Favelization

Using references to Brazilian slums to brand luxury items as Brazilian.

Favelization in Film

To get at the larger issues related to favelization, I first turn to the fictional film City of God (2002) and the documentary Waste Land (2010). I begin a discussion of favelization by discussing music videos, movies and documentaries because these types of cultural production have been most effective in molding, changing or reinforcing perceptions of favela in Brazil and abroad. The overwhelming number of movies released since 1996 about Rio de Janeiro’s slums or the city’s history of crime, combined with their far-reaching international dissemination, means that images of the favela reached a large number of people, most of whom have never entered one. Furthermore, movies provide a context for the exploration of three themes recurrent in favelization: interpretation, transcendence and domination. 

City of God  Drama. 2002. Location of production: Brazil.  Director: Fernando Meirelles (Brazil).

From top left to bottom right: Trailer, poster and still images of City of God, 2002.


Waste Land Documentary. 2010. Location of production: Brazil & UK. Directors: Lucy Walker (UK), Karen Harley and João Jardim (Brazil). 

From top left to bottom right: Trailer, poster and screen shots of Waste Land. Click here to see the auction house Phillips' sale information for Marat (Sebastião) Pictures of Garbage (2008) which was sold for £34,850.


Music Videos Featuring Favelas 

From top to bottom:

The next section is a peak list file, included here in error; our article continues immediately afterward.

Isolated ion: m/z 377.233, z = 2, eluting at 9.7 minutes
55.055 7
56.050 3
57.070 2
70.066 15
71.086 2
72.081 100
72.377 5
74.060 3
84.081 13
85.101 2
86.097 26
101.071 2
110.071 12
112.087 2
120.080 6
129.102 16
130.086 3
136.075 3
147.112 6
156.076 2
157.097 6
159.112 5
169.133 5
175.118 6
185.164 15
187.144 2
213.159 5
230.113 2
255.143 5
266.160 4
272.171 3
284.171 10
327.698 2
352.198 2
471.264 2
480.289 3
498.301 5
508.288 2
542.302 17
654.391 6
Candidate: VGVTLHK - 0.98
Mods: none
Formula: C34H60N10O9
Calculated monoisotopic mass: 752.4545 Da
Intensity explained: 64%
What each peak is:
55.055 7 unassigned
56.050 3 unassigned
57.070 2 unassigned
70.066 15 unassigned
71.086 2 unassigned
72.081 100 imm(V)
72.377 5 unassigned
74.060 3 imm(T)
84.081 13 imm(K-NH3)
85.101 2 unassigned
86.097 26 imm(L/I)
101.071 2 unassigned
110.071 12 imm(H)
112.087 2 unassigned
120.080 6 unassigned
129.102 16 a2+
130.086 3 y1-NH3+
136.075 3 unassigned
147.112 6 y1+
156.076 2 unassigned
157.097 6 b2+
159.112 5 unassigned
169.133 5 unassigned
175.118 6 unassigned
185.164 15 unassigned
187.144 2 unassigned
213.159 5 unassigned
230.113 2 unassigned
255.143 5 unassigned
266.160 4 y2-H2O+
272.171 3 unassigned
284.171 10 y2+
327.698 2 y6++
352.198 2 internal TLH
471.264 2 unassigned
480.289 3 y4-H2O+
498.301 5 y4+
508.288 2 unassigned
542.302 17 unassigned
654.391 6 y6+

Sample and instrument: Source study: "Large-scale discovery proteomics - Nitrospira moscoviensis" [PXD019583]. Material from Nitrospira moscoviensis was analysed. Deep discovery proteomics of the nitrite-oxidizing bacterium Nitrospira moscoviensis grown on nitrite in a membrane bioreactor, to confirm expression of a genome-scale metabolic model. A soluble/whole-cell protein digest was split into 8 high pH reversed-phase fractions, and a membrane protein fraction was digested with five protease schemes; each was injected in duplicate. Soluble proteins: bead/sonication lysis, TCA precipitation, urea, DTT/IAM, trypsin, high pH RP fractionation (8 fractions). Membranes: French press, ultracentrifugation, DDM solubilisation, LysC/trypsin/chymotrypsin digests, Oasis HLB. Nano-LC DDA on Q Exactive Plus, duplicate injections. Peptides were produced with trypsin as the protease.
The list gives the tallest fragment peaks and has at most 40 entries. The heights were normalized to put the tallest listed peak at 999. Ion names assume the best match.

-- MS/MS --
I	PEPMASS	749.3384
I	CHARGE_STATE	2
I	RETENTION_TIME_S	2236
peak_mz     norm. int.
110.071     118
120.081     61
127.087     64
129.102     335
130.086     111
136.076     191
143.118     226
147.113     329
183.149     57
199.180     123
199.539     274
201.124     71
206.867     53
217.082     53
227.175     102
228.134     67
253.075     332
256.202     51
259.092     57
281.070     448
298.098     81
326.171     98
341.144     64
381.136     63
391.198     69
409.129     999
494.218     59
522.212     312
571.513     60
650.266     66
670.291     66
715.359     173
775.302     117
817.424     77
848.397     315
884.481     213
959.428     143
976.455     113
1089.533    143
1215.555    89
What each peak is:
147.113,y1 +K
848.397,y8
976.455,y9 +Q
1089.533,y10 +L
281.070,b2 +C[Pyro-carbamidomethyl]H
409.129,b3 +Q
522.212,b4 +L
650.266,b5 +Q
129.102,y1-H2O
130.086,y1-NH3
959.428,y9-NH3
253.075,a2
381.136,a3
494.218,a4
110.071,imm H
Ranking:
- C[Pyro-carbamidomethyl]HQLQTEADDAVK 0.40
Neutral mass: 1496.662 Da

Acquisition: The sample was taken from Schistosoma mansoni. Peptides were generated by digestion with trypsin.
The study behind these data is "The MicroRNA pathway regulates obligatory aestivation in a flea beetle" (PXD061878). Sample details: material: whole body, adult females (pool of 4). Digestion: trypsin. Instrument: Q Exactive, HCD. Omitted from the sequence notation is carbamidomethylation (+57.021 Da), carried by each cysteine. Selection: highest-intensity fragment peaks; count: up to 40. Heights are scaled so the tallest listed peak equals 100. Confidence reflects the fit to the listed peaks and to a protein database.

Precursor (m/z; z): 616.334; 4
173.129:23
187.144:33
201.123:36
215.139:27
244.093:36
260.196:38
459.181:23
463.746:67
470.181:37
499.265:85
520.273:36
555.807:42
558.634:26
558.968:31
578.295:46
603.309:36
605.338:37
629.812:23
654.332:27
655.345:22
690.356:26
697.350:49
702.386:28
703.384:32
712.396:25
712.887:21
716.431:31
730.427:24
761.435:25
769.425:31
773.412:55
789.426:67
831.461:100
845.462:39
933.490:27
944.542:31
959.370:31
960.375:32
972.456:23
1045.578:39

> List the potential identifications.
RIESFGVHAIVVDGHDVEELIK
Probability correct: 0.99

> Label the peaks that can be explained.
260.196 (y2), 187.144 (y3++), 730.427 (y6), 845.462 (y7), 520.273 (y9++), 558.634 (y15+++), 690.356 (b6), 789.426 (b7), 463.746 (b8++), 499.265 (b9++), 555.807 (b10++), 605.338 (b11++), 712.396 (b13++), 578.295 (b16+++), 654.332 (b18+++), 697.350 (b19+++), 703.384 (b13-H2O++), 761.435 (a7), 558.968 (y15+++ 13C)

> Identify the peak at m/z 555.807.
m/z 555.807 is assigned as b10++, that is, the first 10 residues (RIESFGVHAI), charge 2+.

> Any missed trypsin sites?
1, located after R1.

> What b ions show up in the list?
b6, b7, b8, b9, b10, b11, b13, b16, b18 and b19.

1.  Ratamahatta, Brazil/USA, video directed by Fred Stuhr. Music by Sepultura (1996).

2. They Don't Care About Us, USA, directed by Spike Lee. Music by Michael Jackson (1996).

3. Beautiful, USA, directed by Chris Robinson. Music by Snoop Dogg and Pharell (2003).

4. Don’t Lie, USA, produced by A&M Records. Music by Black Eyed Peas (2005).

5. Minha Alma (A Paz Que Eu Não Quero) / My Soul (The Peace I Do Not Want), Brazil, directed by Kátia Lund, Breno Silveira and Paulo Lins. Music by O Rappa (2007).

6. Say Hey (I Love You), USA. Music by Michael Franti & Spearhead (2009).

7. Na Favela / In the Favela, USA/Brazil, produced by Don Blanquito, Rex Kudo, Idan “Proper” Kalai, DJ F2, Carlos Haynes. Music by Don Blanquito (2011).

8. Blue, Brazil/USA, video directed by Beyoncé, Ed Burke and Bill Kirstein. Music by Beyoncé (2013).


Favelas in Hip Hop

Real as It Gets by Jay Z (USA), 2009. 

"Uh, close your eyes you can smell

Hovs the audio equivalent of braille

That's why the feel me in the  favelas  in Brazil

And Waterhouse cause real recognize real."

 


Films Showing Favelas Released Between 1934 and 2012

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